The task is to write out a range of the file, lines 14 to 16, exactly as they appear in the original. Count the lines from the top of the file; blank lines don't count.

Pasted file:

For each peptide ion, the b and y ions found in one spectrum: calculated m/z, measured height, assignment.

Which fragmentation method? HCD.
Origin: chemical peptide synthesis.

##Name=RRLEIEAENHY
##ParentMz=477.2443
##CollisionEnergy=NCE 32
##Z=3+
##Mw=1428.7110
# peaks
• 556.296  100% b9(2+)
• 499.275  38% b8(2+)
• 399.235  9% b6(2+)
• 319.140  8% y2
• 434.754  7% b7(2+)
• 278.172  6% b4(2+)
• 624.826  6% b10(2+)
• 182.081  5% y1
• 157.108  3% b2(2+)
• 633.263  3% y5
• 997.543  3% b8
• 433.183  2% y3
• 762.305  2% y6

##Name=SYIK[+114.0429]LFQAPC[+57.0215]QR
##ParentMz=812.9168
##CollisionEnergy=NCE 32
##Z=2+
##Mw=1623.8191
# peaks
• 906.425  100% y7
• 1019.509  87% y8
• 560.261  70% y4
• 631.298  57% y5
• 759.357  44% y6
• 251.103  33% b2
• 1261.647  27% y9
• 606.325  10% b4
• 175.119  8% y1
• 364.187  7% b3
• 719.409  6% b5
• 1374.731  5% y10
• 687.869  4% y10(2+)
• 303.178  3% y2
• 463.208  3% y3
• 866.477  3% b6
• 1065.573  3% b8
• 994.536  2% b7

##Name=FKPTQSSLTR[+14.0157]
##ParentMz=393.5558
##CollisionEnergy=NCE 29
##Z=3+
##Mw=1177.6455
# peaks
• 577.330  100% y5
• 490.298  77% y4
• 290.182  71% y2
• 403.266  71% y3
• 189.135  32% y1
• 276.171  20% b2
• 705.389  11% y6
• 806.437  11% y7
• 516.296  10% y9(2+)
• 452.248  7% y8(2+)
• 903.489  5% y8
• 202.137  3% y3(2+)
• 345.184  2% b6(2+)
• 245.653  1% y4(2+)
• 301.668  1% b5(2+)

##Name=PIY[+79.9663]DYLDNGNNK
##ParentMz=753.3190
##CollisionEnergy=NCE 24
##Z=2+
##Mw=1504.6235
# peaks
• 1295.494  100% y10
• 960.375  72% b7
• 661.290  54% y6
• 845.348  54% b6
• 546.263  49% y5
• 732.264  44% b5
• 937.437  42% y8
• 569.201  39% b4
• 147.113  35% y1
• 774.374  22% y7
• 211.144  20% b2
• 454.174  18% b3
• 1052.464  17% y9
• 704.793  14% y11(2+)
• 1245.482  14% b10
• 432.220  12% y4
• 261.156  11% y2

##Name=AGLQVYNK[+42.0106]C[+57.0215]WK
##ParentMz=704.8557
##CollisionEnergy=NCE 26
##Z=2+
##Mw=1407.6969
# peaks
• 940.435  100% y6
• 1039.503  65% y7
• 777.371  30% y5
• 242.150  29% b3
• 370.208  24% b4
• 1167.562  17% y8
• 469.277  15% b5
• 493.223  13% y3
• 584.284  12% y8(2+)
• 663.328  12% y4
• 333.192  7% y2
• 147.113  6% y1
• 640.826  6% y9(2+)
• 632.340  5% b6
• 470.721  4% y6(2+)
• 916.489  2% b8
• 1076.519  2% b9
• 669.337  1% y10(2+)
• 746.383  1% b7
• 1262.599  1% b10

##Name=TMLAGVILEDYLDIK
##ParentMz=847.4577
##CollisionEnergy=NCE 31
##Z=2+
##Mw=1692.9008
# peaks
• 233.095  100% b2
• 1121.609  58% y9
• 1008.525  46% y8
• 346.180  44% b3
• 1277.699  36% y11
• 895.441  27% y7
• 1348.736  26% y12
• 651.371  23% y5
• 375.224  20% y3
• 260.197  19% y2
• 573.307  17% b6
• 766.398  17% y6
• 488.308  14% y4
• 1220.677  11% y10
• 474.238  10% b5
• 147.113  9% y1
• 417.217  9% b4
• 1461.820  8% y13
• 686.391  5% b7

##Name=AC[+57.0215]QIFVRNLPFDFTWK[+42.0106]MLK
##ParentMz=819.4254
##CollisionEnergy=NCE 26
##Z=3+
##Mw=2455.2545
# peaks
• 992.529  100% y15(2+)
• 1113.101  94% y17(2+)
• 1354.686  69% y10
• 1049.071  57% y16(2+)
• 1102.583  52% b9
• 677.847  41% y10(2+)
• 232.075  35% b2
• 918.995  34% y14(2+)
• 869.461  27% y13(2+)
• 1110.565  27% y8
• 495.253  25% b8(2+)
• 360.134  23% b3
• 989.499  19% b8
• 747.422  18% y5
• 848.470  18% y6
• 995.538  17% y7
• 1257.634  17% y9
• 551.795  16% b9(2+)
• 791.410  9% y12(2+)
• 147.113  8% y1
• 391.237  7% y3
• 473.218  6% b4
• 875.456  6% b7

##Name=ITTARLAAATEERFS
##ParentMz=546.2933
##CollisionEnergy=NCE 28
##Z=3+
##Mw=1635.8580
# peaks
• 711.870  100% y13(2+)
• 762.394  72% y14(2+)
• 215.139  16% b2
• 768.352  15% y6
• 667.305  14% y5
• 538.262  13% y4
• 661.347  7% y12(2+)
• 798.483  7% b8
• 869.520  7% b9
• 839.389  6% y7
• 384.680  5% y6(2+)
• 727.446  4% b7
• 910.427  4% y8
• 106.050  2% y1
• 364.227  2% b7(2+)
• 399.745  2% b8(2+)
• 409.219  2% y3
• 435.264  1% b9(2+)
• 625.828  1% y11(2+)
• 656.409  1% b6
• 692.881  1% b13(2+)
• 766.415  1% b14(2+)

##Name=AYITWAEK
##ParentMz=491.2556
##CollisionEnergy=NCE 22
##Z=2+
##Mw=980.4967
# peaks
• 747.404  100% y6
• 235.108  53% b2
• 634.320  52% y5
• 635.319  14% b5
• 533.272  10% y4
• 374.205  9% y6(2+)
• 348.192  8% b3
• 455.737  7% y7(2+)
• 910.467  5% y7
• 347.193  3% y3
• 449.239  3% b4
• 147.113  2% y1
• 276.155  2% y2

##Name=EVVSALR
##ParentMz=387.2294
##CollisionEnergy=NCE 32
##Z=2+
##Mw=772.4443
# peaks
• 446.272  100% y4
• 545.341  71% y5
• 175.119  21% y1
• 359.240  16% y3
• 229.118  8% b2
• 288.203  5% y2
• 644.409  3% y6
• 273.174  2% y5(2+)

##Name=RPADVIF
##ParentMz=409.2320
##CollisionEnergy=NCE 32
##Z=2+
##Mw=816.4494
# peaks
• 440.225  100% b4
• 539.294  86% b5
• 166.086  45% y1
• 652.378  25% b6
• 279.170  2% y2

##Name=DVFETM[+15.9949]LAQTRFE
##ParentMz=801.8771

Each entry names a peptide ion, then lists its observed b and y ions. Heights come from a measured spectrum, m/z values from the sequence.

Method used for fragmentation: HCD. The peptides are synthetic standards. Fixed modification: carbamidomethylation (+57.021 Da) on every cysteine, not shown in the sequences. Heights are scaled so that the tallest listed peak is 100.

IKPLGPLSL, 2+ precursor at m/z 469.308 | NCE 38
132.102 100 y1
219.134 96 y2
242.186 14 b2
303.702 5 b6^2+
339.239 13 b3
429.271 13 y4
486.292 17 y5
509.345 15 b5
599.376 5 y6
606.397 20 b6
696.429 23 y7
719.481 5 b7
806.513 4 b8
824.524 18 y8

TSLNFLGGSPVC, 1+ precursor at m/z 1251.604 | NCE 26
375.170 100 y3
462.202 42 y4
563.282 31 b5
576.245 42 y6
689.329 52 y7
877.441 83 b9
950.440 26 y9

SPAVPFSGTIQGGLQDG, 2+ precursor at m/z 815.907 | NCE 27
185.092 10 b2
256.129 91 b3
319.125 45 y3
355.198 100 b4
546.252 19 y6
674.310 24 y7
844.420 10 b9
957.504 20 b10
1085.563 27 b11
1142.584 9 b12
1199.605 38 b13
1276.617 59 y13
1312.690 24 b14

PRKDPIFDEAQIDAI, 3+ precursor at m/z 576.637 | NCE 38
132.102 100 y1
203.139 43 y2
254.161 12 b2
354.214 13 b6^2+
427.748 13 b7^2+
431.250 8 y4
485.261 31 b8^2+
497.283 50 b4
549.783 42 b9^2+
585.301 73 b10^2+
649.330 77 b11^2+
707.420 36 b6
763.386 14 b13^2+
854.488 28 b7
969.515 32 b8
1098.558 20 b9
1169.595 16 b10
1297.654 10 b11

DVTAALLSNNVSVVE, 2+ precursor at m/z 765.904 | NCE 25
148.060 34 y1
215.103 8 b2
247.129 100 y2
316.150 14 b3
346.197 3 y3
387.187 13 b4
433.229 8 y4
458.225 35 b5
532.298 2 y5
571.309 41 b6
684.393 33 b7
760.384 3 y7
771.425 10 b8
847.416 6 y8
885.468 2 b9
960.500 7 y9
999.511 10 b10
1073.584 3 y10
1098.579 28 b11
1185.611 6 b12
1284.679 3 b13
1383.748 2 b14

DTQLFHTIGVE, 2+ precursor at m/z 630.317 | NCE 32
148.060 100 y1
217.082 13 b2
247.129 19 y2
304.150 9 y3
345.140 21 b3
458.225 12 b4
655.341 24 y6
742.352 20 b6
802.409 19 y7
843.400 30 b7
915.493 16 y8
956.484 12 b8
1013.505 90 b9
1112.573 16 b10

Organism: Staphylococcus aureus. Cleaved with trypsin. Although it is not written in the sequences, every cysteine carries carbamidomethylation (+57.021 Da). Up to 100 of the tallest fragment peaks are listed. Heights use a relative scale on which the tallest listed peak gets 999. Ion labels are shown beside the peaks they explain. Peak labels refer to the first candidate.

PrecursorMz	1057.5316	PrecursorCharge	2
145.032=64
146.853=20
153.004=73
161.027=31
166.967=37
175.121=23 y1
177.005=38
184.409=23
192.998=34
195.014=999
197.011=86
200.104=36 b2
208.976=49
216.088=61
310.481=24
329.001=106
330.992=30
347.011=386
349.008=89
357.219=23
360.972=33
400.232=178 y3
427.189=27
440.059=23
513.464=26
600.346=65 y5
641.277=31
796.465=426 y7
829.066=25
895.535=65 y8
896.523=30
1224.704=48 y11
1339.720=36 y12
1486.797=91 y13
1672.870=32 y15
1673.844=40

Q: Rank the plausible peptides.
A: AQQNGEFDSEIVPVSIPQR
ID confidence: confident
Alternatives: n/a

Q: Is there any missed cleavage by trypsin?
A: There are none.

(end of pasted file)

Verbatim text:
• 434.754  7% b7(2+)
• 278.172  6% b4(2+)
• 624.826  6% b10(2+)